DeBoever, C. et al. Large-scale profiling reveals the influence of genetic variation on gene expression in human induced pluripotent stem cells. Cell. Stem. Cell. 20, 533–546 (2017). e537.

    CAS  Article  Google Scholar 

  33. 33.

    Yang, T. et al. HiCRep: assessing the reproducibility of Hi-C data using a stratum-adjusted correlation coefficient. Genome Res. 27, 1939–1949 (2017).

    CAS  Article  Google Scholar 

  34. 34.

    Forcato, M. et al. Comparison of computational methods for Hi-C data analysis. Nat. Methods 14, 679–685 (2017).

    CAS  Article  Google Scholar 

  35. 35.

    Bonev, B. et al. Multiscale 3D genome rewiring during mouse neural development. Cell 171, 557–572 (2017).

    CAS  Article  Google Scholar 

  36. 36.

    Azuara, V. et al. Chromatin signatures of pluripotent cell lines. Nat. Cell Biol. 8, 532–538 (2006).

    CAS  Article  Google Scholar 

  37. 37.

    Bernstein, B. E. et al. A bivalent chromatin structure marks key developmental genes in embryonic stem cells. Cell 125, 315–326 (2006).

    CAS  Article  Google Scholar 

  38. 38.

    Mas, G. et al. Promoter bivalency favors an open chromatin architecture in embryonic stem cells. Nat. Genet. 50, 1452–1462 (2018).

    CAS  Article  Google Scholar 

  39. 39.

    Freire-Pritchett, P. et al. Global reorganisation of cis-regulatory units upon lineage commitment of human embryonic stem cells. eL ife 6, e21926 (2017).

  40. 40.

    Lun, A. T. & Smyth, G. K. diffHic: a Bioconductor package to detect differential genomic interactions in Hi-C data. BMC Bioinforma. 16, 258 (2015).

    Article  Google Scholar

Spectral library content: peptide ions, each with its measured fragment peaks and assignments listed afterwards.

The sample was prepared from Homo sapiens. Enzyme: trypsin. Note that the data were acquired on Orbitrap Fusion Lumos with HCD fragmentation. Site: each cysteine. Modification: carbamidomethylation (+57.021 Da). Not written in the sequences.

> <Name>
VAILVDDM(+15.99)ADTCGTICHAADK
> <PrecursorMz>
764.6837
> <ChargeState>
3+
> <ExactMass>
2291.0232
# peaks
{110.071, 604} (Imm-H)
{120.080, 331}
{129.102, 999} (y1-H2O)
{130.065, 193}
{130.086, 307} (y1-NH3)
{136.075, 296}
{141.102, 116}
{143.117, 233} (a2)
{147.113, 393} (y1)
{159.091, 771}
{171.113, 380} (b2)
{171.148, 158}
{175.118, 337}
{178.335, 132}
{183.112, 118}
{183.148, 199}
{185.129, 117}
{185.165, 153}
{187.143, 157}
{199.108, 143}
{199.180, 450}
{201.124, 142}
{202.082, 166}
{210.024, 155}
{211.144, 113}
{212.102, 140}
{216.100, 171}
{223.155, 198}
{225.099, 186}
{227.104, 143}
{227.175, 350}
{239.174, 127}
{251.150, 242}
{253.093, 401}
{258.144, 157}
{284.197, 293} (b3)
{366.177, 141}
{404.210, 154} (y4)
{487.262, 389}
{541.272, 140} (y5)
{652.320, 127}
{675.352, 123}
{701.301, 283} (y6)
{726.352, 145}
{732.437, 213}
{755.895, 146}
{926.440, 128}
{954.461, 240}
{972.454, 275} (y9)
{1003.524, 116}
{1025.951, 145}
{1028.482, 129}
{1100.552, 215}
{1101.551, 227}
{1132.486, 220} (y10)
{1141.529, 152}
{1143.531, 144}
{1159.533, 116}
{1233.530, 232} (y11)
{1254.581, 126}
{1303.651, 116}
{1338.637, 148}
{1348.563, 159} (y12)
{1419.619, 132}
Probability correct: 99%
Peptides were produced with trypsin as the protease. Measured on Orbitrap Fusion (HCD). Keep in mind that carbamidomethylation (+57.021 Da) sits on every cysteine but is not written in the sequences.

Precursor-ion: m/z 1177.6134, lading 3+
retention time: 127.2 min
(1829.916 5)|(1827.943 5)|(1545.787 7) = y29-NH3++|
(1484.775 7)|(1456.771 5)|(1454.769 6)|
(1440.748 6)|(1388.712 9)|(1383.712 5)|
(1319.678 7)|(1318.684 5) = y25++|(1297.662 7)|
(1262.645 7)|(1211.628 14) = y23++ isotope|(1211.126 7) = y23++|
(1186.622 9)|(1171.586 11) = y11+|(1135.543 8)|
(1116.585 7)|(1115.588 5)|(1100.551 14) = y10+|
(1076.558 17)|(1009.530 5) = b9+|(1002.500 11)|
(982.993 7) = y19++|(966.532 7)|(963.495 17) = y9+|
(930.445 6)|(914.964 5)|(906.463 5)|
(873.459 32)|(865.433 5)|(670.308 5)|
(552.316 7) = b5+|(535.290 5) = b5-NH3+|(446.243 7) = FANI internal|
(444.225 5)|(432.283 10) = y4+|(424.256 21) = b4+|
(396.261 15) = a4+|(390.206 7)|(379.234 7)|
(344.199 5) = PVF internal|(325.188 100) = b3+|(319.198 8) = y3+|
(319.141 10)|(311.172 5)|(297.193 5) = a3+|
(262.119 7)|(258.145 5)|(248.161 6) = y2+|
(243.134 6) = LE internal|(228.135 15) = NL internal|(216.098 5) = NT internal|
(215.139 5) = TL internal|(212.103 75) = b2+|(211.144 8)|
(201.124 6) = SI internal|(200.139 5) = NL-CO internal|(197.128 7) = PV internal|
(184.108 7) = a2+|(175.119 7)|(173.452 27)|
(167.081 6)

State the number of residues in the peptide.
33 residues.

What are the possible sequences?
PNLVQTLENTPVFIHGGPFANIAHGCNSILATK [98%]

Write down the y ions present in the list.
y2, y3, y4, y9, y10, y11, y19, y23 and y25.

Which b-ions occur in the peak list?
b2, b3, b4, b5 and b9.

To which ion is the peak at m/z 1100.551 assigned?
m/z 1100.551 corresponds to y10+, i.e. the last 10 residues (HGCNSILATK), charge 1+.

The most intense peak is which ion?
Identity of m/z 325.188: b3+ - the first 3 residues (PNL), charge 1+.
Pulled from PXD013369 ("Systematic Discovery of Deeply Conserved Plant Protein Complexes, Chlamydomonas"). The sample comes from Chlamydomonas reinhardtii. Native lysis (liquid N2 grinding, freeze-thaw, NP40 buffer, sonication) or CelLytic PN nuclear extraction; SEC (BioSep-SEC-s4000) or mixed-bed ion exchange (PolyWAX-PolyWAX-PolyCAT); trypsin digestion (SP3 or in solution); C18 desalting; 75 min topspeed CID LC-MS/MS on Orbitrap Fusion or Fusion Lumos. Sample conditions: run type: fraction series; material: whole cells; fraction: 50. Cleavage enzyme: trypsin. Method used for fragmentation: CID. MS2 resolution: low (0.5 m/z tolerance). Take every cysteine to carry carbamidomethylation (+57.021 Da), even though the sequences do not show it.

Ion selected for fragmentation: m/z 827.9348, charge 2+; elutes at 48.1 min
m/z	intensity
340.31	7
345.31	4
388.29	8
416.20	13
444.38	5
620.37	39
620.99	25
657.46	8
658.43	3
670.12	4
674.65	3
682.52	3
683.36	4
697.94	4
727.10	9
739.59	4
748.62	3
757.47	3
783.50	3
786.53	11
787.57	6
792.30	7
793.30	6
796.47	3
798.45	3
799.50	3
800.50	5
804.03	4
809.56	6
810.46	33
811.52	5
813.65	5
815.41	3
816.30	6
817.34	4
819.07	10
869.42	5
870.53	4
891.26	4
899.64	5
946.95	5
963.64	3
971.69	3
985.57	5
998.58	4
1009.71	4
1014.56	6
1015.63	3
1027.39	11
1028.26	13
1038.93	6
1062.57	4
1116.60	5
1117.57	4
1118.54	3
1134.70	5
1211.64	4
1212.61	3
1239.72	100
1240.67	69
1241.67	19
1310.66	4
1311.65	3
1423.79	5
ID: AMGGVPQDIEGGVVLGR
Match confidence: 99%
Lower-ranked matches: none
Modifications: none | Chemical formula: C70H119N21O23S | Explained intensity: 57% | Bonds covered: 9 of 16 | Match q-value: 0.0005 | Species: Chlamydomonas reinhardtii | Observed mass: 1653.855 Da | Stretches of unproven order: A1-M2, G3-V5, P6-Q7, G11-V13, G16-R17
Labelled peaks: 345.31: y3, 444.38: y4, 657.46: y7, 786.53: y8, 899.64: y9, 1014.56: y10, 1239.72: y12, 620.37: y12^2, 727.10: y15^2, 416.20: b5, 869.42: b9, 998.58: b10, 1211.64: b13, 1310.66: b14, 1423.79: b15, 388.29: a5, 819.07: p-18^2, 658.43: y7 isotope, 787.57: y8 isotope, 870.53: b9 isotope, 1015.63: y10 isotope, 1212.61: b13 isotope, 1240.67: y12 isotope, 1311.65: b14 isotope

41. 41.

    Lareau, C. A. & Aryee, M. J. diffloop: a computational framework for identifying and analyzing differential DNA loops from sequencing data. Bioinformatics 34, 672–674 (2018).

    CAS  Article  Google Scholar 

  42. 42.

    Robinson, M. D., McCarthy, D. J. & Smyth, G. K. edgeR: a Bioconductor package for differential expression analysis of digital gene expression data. Bioinformatics 26, 139–140 (2010).

    CAS  Article  Google Scholar 

  43. 43.

    Siersbaek, R. et al. Dynamic rewiring of promoter-anchored chromatin loops during adipocyte differentiation. Mol. Cell 66, 420–435 (2017). e425.

    CAS  Article  Google Scholar 

  44. 44.

    Dixon, J. R. et al. Chromatin architecture reorganization during stem cell differentiation. Nature 518, 331–336 (2015).

    ADS  CAS  Article  Google Scholar 

  45. 45.

    Yaffe, E. & Tanay, A. Probabilistic modeling of Hi-C contact maps eliminates systematic biases to characterize global chromosomal architecture. Nat. Genet. 43, 1059–1065 (2011).

    CAS  Article  Google Scholar 

  46. 46.

    Mayba, O. et al. MBASED: allele-specific expression detection in cancer tissues and cell lines. Genome Biol. 15, 405 (2014).

    Article  Google Scholar 

  47. 47.

    Franke, M. et al. Formation of new chromatin domains determines pathogenicity of genomic duplications. Nature 538, 265–269 (2016).

    ADS  CAS  Article  Google Scholar 

  48. 48.

    Paulsen, J. et al. Chrom3D: three-dimensional genome modeling from Hi-C and nuclear lamin-genome contacts. Genome Biol. 18, 21 (2017).

    Article  Google Scholar 

  49. 49.

    Rieber, L. & Mahony, S. miniMDS: 3D structural inference from high-resolution Hi-C data. Bioinformatics 33, i261–i266 (2017).

    CAS  Article  Google Scholar 

  50. 50.

    Lesne, A., Riposo, J., Roger, P., Cournac, A. & Mozziconacci, J. 3D genome reconstruction from chromosomal contacts. Nat. Methods 11, 1141–1143 (2014).

    CAS  Article  Google Scholar 

  51. 51.

    Zhu, G. et al. Reconstructing spatial organizations of chromosomes through manifold learning. Nucleic Acids Res. 46, e50 (2018).

    Article  Google Scholar